2. SIX the Musical – I have written about my love of this musical in a blogpost before so I won’t go into too much detail for this once. SIX is a show about the wives of Henry VIII, and features just these 6 women on stage for a glorious 90 minutes. Not only are the songs catchy, upbeat and WELL SUNG, but the dialogue is cheeky, quick and at times incredibly poignant. For all the shows, documentaries, books and podcasts on the Tudor Queens (and believe me, I have consumed many) I truly believe that as a piece of Public History, SIX does the best job at telling their stories. Not just because they genuinely make it fun, but because they give all six women a moment to truly speak on their experiences. I’m not saying you should learn about these queens solely through SIX, but in terms of learning about Gender History, and the ways in which women from the past have been remembered – I think this is pretty brilliant. You can book tickets to SIX through their website. The show is suitable for all ages and is quite frankly the most enjoyable night out in London’s West End, I strongly urge you all to get involved with this musical version of gender history.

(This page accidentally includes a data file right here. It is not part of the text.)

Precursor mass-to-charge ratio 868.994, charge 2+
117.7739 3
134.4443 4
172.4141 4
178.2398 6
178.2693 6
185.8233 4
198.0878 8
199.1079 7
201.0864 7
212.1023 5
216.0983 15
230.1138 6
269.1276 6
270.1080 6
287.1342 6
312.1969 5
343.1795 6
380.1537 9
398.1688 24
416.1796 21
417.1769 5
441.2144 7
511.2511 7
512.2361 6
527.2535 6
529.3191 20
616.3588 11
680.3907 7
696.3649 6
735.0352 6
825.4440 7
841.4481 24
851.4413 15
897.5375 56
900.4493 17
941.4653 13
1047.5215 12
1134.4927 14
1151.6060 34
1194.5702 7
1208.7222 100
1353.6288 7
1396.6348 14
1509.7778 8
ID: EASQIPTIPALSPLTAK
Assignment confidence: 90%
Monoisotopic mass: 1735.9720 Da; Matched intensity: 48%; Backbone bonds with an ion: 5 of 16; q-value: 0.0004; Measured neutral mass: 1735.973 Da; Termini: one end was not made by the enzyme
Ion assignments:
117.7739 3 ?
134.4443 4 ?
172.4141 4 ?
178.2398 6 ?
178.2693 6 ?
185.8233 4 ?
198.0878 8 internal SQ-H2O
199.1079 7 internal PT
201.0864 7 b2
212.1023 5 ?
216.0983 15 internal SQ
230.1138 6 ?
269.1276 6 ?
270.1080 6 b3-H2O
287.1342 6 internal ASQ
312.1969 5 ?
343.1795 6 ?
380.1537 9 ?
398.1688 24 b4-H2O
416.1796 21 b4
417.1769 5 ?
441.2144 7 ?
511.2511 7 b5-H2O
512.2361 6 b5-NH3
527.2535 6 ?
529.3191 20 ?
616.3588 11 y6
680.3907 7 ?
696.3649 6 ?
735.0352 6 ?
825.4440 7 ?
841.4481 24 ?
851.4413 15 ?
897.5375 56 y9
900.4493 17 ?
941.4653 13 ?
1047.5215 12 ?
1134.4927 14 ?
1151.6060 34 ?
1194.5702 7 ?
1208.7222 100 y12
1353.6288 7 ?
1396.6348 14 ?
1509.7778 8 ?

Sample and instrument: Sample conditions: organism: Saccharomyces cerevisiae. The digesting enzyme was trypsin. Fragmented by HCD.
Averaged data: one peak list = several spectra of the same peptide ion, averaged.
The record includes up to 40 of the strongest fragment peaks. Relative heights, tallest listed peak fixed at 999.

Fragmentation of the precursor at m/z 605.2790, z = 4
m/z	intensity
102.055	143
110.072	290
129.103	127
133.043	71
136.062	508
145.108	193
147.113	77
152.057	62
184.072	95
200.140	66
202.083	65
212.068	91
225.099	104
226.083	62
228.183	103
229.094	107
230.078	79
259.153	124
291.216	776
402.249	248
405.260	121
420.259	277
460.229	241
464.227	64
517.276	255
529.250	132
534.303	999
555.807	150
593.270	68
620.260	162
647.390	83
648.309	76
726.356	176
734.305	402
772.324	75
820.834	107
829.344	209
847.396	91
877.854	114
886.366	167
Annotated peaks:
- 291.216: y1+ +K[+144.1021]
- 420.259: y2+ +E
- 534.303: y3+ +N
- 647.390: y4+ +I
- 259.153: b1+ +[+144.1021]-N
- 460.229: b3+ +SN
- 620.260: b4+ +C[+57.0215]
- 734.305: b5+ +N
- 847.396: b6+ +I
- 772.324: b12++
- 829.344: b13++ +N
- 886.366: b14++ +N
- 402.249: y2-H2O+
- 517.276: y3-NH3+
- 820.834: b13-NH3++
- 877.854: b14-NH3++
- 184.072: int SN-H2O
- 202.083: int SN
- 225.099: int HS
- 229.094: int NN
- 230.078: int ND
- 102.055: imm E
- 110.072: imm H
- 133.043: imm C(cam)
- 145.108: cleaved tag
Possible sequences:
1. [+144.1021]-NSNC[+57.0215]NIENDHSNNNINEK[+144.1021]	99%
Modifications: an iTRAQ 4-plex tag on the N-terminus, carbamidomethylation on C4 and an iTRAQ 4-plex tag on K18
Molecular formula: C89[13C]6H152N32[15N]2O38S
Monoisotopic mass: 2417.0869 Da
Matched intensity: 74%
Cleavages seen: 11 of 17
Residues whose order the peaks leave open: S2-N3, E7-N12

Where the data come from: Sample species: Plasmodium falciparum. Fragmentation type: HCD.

3. Mrs America – Oh my god everyone. MRS AMERICA !!! This show got me through lockdown 1.0, it came out in April 2020 and I devoured every new episode as soon as I could. It follows prominent American second-wave feminists (including Shirley Chisholm, Bella Abzug, Gloria Steinem and Betty Friedan) through the 1970s as they try to pass the Equal Rights Amendment into the constitution. Spoiler: it fails and it’s devastating. The show also focuses on anti-ERA leader Phyllis Schlafly (played by Cate Blanchett) as she campaigns aganist Equal Rights for women (?!). Tragically the real Gloria Steinem criticised the show for focusing too much on the rivalry between Schlafly and the second-wave feminists, claiming that “The series makes it seem as if women are our own worst enemies, which keeps us from recognising who our worst enemies are”. In fairness I do see her point, and it makes me consider Mrs. America slightly differently, but as someone who knew nothing about the ERA campaign in the 1970s, it was still extremely enjoyable and interesting to watch. Each episode is focused on a different woman in the movement, and Schlafly herself. It is an incredible insight into how second wave feminism worked (and how it didn’t work) and I think it makes a really interesting point about the divisions that feminism inherently causes. It also pinpoints how problematic early feminist waves were to POC and to the LGBTQ+ community, which I think is so important to bring to the public’s attention. What must beremember is that Public History can never be fully accurate, clearly Mrs. America isn’t, but it gets you thinking, and it tells an important story, one that resonates with today. It made me cry and I loved it – you can watch too on BBC Iplayer.